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‘Apache Junction’ review: Fine addition to modern Westerns

Little new, but still enjoyable.

Apache Junction seems to want to double down on the idea that today’s Westerns just need to cater to fans of the genre. The titular outpost is a place where thieves and killers walk the streets with soldiers. Annabelle Angel (Scout Taylor-Compton)is a reporter from a San Francisco newspaper covering the town. When she is saved by Jericho Ford (Stuart Townsend), a chain of events is set into motion that can only end one way.

The plot does not go out of its way to try anything different. Apache Junction is filled with familiar moments and characters. This is seen most in Captain Hensley. While Trace Adkins does a fine job, he is also a complete caricature. Apache Junction is at its best when it tries to tackle deeper issues. When Annabelle first comes to the outlaw town, everyone stares at her. She is a woman with autonomy in a area where women are used and abused. This dynamic has a long history in Westerns, but it is a nice addition in a modern movie from the genre. There is the potential to make a grander statement.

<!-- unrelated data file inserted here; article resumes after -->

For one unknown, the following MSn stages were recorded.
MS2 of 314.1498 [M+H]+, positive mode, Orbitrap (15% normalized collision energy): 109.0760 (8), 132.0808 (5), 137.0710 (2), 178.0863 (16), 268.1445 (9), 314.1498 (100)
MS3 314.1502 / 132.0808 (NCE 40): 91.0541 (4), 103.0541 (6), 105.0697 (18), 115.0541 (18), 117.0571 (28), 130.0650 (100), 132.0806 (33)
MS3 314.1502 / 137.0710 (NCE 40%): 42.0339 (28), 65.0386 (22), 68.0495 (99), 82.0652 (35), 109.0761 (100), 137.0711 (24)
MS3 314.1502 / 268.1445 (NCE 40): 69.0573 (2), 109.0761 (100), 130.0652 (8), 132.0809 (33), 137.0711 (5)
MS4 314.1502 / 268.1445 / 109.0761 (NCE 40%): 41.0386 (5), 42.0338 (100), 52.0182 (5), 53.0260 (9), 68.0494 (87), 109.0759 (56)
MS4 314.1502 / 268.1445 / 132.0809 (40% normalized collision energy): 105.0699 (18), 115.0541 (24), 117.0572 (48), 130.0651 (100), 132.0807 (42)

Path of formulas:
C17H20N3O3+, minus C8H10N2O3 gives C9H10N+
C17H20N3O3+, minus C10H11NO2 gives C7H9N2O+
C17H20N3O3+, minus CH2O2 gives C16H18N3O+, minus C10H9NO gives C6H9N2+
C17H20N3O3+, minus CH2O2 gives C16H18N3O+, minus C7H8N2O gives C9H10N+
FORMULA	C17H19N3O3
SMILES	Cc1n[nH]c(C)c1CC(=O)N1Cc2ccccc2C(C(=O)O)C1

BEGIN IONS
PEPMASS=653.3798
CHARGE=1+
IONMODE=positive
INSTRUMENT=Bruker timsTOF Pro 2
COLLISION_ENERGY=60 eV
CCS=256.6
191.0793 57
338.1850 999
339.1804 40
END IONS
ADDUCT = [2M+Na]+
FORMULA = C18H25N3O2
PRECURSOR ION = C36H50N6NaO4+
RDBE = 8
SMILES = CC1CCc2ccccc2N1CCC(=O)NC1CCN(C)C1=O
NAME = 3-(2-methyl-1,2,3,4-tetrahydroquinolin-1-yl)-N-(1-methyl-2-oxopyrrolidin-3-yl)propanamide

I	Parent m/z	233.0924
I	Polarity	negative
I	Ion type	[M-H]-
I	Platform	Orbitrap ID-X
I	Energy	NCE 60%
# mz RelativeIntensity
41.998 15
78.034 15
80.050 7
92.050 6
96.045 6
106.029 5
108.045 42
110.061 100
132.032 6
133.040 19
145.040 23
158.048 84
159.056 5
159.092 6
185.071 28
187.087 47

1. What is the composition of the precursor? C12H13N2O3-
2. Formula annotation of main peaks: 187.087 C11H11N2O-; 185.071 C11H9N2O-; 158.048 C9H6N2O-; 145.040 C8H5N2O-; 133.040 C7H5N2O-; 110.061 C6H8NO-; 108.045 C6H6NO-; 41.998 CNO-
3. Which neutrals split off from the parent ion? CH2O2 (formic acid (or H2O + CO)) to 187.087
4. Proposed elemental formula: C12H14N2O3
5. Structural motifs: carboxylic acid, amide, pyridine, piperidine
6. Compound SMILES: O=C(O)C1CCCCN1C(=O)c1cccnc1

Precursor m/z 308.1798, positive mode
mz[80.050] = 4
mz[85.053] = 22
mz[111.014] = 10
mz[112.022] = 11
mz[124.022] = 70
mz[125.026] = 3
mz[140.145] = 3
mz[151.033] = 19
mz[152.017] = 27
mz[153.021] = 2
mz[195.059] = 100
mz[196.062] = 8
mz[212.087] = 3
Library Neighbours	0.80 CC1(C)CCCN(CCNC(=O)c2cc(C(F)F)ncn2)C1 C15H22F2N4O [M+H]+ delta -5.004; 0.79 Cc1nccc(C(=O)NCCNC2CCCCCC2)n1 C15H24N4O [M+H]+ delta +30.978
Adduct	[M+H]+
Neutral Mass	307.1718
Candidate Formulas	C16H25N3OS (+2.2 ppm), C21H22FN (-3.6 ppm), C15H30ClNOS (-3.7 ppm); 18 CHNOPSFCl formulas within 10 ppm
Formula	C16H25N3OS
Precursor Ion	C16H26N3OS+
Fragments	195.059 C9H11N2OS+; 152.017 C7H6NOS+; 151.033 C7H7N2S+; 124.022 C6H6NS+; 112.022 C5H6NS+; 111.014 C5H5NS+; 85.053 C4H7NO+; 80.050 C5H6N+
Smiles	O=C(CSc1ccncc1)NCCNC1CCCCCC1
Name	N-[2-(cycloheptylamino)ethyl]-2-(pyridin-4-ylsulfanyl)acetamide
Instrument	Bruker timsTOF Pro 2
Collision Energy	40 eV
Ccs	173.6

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Unfortunately, little is done with this thread. It is the catalyst to get the plot of Apache Junction going, but means little in the bigger picture. Almost ironically, Annabelle’s story takes a backseat to the issue between the men. The more action oriented portions of Apache Junction are unique. The final showdown does not play out as expected and there are some really clever takes on genre tropes.

In the end, fans of Westerns will end up enjoying the film. The characters and situations are well tread and comforting while the script never reliance on old tricks is never unbearable. There are some definite missed opportunities, but there is also lots of fun to be had.

Apache Junction comes to theaters, on demand, and digital September 24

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